lunch at 888 seafood today. we got there at 1.15. they were still busy, but winding down, and so there wasn't a huge selection (not a problem since we'd got there from brunch down the street). nonetheless, everything we got was freshly made. highlights: the chicken feet, which were so delicately flavoured; a steamed bao, which seemed to contain something other than the usual slightly cloying bbq pork; the sliced pork and preserved egg porridge; those little rice ball shrimp cakes with a little bit of chinese sausage sticking out that they do (the ones that look like pinhead from the "hellraiser" movies).

photos have been taken at most meals, but i'm travelling sans photoshop equipped laptop.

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#34 Behemoth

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Posted 24 March 2008 - 02:06 PM

Has anybody been to the LA branch of Din Tai Fung? They don't do all the typical dim sum but specialize in Shanghai stuff, especially soup dumplings. We ate at their Shanghai branch, and liked it so much we squeezed it into the schedule for a second visit.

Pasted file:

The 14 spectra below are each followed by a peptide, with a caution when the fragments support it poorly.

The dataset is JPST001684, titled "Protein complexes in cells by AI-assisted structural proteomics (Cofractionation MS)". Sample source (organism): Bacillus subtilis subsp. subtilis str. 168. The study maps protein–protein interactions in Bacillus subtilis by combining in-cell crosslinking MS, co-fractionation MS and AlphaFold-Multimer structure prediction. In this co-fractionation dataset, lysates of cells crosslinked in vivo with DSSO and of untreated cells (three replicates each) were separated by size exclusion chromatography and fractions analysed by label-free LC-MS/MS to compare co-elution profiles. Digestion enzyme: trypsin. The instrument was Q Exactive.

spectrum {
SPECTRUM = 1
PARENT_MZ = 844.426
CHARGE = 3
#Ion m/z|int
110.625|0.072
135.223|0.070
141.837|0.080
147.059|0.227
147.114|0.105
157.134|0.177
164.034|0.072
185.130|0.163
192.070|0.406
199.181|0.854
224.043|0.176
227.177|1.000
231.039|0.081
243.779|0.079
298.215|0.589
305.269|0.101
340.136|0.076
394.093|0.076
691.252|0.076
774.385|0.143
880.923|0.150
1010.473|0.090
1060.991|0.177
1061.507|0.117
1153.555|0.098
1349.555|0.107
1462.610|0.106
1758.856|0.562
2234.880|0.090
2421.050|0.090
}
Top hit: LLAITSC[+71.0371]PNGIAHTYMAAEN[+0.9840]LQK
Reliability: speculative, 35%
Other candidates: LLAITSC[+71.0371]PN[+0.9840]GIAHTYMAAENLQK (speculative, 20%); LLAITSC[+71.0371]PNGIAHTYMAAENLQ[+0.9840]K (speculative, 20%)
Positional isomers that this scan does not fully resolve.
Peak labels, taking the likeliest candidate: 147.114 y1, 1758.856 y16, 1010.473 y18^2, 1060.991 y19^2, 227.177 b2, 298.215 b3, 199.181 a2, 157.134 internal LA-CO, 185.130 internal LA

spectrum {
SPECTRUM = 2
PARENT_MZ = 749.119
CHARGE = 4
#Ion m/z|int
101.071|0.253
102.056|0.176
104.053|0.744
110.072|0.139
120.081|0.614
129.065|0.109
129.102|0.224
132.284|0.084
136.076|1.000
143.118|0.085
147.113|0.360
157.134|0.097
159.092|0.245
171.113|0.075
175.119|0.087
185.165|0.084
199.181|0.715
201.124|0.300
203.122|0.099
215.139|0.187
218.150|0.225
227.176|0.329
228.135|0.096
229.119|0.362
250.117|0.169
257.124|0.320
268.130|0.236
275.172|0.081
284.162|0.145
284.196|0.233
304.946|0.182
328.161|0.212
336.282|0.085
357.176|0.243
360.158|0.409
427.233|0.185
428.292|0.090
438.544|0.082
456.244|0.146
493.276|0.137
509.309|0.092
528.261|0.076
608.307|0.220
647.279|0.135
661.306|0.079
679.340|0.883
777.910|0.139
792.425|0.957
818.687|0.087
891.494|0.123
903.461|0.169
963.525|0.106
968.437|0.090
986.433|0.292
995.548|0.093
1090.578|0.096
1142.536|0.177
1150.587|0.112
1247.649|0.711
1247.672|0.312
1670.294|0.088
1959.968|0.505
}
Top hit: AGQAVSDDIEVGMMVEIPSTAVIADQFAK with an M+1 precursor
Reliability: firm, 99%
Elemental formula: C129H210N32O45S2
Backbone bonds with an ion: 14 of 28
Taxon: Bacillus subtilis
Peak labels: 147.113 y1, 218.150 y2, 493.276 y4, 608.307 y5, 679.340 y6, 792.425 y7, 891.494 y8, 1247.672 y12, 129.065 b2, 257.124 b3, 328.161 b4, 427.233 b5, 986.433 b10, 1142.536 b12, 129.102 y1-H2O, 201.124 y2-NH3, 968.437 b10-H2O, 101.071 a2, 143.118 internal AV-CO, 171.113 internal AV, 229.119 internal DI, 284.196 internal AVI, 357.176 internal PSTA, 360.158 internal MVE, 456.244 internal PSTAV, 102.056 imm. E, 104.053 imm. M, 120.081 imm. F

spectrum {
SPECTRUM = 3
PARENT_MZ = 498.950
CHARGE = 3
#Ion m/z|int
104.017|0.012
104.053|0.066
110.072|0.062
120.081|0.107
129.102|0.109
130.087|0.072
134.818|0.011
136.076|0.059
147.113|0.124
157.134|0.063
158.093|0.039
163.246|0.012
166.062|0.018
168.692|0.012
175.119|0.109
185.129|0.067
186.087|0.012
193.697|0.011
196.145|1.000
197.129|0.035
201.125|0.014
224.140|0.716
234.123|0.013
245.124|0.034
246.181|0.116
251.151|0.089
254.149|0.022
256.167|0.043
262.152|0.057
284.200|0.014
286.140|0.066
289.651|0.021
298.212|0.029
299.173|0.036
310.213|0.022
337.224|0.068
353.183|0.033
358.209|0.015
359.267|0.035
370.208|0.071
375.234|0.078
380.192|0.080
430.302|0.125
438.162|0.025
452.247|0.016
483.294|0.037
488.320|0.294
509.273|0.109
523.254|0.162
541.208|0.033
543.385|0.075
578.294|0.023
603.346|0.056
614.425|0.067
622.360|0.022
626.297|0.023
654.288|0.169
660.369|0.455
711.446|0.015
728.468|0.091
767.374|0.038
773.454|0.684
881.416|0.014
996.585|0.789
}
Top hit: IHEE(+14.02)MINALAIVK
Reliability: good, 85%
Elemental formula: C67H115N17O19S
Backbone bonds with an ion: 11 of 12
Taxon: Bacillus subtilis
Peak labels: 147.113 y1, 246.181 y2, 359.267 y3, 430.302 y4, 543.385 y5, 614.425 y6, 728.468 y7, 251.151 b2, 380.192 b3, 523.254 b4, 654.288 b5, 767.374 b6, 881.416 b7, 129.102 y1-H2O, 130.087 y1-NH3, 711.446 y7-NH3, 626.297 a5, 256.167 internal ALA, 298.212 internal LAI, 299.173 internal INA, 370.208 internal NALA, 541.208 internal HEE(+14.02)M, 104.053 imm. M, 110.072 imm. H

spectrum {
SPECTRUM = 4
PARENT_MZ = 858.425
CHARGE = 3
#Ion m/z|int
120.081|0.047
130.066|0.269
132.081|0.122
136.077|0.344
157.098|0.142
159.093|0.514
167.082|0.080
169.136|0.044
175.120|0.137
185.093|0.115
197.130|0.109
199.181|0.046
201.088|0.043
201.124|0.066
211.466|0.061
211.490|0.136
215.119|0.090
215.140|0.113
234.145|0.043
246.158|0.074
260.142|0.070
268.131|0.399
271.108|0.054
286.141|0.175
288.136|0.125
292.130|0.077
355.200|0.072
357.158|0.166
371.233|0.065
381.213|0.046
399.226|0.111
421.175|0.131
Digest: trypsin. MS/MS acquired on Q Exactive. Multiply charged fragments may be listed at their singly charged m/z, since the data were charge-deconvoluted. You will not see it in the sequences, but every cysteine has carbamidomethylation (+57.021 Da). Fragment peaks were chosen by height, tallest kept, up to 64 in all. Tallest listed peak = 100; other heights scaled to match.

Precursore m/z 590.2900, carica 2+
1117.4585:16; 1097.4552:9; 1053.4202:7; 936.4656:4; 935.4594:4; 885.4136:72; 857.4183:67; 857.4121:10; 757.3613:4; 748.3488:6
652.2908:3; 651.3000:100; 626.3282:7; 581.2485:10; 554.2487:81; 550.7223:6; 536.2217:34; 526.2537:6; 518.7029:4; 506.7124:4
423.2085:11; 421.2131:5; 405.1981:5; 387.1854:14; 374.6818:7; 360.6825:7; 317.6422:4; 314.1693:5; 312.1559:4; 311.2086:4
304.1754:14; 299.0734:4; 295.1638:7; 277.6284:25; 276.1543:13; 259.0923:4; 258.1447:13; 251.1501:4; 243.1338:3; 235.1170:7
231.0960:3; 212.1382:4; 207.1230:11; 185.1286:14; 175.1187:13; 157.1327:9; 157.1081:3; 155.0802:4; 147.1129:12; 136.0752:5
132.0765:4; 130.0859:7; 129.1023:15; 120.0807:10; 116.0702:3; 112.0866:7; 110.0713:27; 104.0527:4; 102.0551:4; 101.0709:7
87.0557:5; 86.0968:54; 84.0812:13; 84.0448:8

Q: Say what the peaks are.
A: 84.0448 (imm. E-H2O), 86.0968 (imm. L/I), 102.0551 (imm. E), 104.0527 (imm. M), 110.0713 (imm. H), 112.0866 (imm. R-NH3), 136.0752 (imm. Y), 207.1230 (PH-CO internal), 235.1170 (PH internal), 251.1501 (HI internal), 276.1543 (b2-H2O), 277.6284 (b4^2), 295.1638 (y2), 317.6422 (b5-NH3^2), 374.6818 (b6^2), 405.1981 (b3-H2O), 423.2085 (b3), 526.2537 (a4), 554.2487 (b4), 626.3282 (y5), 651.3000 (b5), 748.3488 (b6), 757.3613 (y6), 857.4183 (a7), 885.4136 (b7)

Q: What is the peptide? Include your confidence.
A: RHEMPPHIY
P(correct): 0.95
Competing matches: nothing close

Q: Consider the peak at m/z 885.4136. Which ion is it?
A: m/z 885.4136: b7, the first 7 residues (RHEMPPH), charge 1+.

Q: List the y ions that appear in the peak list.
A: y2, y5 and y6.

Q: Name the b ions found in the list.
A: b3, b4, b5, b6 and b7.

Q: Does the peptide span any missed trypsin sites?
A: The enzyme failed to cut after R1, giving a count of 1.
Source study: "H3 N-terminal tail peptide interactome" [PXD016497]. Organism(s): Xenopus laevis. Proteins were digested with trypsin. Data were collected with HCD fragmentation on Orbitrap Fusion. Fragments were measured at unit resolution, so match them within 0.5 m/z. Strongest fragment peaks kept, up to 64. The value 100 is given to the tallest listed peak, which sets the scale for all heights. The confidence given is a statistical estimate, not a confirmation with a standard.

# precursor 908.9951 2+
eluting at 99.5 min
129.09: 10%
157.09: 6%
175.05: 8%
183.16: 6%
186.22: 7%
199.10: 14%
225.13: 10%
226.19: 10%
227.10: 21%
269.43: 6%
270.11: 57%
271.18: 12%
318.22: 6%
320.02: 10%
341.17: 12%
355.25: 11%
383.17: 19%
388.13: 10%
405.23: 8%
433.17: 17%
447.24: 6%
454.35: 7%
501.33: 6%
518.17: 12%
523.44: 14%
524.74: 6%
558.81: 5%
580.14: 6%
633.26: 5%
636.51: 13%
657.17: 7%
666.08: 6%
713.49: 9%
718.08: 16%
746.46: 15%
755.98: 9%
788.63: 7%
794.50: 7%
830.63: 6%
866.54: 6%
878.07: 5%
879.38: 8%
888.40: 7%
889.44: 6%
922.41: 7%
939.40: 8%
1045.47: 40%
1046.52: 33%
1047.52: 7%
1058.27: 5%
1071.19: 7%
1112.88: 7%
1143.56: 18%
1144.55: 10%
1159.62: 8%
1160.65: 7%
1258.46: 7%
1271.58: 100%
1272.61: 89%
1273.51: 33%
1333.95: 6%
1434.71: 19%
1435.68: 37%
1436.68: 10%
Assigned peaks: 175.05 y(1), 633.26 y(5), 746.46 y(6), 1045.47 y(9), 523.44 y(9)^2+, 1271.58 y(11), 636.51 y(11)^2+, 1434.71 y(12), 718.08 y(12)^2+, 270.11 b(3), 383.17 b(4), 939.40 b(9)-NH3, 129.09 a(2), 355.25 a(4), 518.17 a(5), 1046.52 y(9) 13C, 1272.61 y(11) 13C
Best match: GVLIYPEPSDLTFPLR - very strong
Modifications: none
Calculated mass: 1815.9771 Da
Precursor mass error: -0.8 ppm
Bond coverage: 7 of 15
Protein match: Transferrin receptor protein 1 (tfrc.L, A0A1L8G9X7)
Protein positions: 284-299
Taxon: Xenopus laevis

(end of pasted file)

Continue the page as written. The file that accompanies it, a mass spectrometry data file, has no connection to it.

The La menu online looks a little different that the Shanghai one, in that there are far fewer cold dishes and greens (why hasn't this bit of chinese cuisine made it to the US?) and they are missing the crab xiaolongbao and crab with soft tofu, probably becuase it is hard to get the right kind of crab. Might be worth checking out though, the soup dumplings at the Shanghai branch were wonderfully delicate, and I was told are some of the best in town. The wonton soup was also phenomenal.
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#35 hollywood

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Posted 24 March 2008 - 02:09 PM

QUOTE(Behemoth @ Mar 24 2008, 07:06 AM) View Post
Has anybody been to the LA branch of Din Tai Fung? They don't do all the typical dim sum but specialize in Shanghai stuff, especially soup dumplings. We ate at their Shanghai branch, and liked it so much we squeezed it into the schedule for a second visit.

The La menu online looks a little different that the Shanghai one, in that there are far fewer cold dishes and greens (why hasn't this bit of chinese cuisine made it to the US?) and they are missing the crab xiaolongbao and crab with soft tofu, probably becuase it is hard to get the right kind of crab. Might be worth checking out though, the soup dumplings at the Shanghai branch were wonderfully delicate, and I was told are some of the best in town. The wonton soup was also phenomenal.